3 Easy Ways to Get your Next Paying Client
But the best map or GPS in the world is useless if you have no gas in your car. When it comes to your copywriting business, we’re talking about paying clients.
So today, I’ll share three easy ways to get your next paying client. I’ve used every one of these methods to get new clients. And, if you’re terrified of the phone, take heart. No cold calling required!
1) Spec Assignments
Spec assignments are a great way to get your foot in the door when you’re an unproven copywriter. Or if you’re trying to break into a new niche.
Simply offer to write a small project you’ll get paid for only if the copy is used. Or write a headline and lead for free – and get paid only if they hire you to complete the sales letter.
My first spec assignment became a paid project. Which turned into continued business. In fact, I’ve written copy for the same client every single month for over six years now!
2) Networking and Referral
My first copywriting project was copy for a new website owned by the friend of my sister-in-law. I simply told her I was now writing copy, and she passed the word along. I wrote it for free just to have something in my portfolio to show others.
I took that project, showed a family friend who owned his own business, and turned that into my first paid project writing copy for his new website. His site hit the top of Google for several key search terms in his industry. This gave me another strong portfolio piece on which to build my business.
Build relationships with other copywriters, too. Most established copywriters already have a full schedule and may gladly pass along their overflow projects or work that falls outside of their niche. This was invaluable in my early days. I’ve both received and passed along work this way.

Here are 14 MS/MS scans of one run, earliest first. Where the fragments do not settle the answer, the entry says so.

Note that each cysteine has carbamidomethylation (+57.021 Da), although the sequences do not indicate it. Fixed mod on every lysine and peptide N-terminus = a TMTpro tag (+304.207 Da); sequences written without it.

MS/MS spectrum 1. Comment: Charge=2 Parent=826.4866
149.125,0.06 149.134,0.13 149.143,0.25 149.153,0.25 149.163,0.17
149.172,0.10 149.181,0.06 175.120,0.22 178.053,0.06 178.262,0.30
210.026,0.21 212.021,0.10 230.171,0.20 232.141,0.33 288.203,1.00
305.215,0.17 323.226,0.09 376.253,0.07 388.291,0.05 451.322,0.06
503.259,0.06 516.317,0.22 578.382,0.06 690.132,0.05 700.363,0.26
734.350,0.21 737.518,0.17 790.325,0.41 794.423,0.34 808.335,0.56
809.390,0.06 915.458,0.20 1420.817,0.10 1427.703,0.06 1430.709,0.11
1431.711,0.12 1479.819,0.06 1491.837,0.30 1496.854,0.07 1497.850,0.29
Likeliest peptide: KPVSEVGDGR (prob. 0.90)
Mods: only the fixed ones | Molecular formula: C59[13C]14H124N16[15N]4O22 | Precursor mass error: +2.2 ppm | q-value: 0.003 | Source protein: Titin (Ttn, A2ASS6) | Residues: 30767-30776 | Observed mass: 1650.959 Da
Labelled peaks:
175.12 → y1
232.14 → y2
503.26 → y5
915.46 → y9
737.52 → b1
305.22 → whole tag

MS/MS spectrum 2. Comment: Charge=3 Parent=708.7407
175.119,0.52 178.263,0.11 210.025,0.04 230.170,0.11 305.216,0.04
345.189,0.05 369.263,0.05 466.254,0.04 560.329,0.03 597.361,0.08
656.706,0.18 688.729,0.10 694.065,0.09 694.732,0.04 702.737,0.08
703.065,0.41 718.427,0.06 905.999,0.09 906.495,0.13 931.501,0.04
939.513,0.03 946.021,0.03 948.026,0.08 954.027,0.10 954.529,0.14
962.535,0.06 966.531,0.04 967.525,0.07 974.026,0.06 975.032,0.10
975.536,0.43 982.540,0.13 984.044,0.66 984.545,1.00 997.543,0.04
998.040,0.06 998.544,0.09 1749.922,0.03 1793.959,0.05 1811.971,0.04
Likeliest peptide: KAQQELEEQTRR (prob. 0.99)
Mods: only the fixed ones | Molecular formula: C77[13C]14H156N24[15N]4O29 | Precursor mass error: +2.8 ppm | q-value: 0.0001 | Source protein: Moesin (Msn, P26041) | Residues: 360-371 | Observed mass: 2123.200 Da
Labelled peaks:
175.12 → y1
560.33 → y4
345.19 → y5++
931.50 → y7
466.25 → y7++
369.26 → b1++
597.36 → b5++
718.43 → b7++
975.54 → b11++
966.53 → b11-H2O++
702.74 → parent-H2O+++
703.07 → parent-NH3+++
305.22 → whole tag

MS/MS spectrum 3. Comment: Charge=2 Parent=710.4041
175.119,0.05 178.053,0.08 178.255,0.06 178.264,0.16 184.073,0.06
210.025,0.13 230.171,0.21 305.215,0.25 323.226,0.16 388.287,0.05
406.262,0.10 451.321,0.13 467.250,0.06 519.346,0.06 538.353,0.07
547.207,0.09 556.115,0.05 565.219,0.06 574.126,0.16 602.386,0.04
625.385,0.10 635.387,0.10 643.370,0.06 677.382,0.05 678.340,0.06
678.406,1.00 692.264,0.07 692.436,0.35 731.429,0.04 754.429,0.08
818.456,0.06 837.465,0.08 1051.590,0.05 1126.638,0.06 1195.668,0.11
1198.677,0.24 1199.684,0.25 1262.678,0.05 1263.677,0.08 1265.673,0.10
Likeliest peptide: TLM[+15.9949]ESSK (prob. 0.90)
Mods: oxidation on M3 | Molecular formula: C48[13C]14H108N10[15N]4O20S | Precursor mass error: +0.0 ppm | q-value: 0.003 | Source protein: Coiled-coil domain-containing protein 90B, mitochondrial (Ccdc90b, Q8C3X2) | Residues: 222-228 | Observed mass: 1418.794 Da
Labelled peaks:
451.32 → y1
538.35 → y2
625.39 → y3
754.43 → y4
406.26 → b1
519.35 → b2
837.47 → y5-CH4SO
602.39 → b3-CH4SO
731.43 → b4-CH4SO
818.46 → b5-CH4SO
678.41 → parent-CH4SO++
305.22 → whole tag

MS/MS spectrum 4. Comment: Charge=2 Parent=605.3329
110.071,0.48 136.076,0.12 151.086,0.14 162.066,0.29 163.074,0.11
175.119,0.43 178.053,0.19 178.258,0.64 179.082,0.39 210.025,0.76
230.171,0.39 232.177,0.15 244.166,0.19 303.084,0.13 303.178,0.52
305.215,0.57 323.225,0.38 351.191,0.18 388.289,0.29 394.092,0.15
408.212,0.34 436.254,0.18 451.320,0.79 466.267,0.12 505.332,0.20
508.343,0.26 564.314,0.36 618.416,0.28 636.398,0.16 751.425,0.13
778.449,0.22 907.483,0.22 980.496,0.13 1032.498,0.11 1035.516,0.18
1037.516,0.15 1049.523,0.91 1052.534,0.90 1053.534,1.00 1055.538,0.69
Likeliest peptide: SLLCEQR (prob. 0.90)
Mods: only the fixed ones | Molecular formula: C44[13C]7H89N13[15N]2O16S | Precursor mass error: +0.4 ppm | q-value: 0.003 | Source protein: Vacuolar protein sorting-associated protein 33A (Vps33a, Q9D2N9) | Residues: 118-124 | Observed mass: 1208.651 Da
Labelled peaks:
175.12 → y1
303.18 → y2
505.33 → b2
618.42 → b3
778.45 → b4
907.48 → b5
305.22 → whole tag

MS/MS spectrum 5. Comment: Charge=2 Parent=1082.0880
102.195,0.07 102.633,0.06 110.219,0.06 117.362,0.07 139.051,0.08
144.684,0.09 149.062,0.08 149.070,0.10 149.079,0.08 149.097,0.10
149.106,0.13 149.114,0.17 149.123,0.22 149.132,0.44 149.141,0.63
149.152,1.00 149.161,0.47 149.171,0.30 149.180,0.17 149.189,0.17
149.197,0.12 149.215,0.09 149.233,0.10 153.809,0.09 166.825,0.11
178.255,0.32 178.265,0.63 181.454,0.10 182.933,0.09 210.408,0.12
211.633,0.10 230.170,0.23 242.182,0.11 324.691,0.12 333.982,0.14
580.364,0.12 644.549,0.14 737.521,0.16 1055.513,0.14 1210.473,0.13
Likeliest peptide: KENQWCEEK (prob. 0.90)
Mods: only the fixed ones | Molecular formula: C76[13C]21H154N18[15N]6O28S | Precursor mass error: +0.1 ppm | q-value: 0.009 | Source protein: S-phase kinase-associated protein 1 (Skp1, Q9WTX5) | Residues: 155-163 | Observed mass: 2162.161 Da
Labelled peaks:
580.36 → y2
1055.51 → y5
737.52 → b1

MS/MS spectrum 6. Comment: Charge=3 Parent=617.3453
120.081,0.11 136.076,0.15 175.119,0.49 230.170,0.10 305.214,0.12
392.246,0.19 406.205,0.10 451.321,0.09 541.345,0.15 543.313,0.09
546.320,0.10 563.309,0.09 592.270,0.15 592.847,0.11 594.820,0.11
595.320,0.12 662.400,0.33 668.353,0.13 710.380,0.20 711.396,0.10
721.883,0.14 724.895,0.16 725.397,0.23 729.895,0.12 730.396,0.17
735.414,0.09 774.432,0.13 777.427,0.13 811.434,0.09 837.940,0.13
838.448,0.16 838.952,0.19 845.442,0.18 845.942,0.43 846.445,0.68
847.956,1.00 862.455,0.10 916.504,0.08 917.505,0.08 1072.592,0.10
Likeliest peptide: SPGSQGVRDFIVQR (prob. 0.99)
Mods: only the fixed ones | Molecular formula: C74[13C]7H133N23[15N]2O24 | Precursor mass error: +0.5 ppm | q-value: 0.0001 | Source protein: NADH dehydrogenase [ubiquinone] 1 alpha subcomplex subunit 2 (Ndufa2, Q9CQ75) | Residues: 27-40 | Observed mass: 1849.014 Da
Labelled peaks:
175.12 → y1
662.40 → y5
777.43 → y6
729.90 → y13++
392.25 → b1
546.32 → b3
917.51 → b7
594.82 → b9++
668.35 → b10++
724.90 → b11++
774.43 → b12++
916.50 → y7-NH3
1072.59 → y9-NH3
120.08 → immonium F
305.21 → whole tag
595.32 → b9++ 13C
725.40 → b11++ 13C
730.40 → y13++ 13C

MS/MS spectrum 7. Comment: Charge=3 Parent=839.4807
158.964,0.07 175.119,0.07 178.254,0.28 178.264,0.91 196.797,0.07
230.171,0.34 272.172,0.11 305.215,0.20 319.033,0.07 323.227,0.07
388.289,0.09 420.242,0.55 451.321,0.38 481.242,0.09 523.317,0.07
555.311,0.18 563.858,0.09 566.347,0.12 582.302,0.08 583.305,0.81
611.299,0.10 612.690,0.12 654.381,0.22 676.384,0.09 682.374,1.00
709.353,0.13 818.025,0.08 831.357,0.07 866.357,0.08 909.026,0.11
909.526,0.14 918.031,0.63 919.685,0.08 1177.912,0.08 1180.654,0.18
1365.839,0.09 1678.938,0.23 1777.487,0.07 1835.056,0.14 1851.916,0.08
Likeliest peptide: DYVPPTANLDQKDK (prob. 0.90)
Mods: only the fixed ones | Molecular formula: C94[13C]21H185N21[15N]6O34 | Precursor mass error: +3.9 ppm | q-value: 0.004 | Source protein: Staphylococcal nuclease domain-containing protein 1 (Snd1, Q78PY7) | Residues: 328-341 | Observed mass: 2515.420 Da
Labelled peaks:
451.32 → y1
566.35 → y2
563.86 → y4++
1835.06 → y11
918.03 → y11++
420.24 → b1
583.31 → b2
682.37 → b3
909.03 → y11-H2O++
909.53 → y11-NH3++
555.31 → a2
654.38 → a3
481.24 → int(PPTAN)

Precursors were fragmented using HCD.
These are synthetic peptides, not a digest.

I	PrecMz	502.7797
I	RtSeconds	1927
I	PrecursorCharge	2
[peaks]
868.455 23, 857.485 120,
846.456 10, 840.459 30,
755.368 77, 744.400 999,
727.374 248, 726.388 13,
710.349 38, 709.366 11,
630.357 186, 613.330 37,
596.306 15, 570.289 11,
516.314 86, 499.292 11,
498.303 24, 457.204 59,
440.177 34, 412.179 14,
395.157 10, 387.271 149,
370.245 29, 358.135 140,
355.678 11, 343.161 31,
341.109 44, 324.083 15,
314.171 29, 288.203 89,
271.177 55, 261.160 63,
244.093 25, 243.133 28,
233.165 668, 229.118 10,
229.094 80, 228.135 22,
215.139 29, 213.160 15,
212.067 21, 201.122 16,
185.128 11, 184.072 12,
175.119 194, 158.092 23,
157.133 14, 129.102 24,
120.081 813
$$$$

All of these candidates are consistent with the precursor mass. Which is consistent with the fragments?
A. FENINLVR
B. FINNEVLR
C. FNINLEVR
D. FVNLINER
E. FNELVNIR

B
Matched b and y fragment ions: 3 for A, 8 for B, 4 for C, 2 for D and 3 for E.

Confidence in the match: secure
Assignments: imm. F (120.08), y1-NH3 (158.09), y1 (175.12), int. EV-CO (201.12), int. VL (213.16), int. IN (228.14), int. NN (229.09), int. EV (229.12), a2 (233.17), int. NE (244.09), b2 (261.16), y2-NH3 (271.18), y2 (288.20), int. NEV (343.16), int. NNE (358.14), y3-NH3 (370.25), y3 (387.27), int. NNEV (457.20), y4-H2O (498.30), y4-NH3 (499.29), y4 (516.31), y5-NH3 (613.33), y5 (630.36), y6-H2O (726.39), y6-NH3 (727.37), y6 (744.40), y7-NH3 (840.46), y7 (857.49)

3) Social Media
Today, networking and referrals are easier than ever thanks to social media. Every month I get new project inquiries, mainly through Facebook and LinkedIn.
Facebook allows you to set up a group or company page. But you can also use it to do good, old-fashioned networking, right from home. The key is to offer value to conversations you take part in on other groups, preferably related to your niche. Remember not to directly solicit business unless the group admin explicitly says it’s ok.
LinkedIn is an online business networking website, so I tend to get higher quality inquiries from this service. Create a free account at www.linkedin.com and complete your profile as fully as possible. Remember, your personal profile should promote yourself as an expert. Quality counts. Consider participating helpfully in relevant LinkedIn groups, too.
Use these three approaches regularly, and you’ll soon have more paid projects than you can handle.
Do you have any favorite easy client attractors to add? Let us know in the comments!
Tomorrow, I’ll share how to connect with mentors and peers to help you speed up your journey to the writer’s life and make the trip more enjoyable.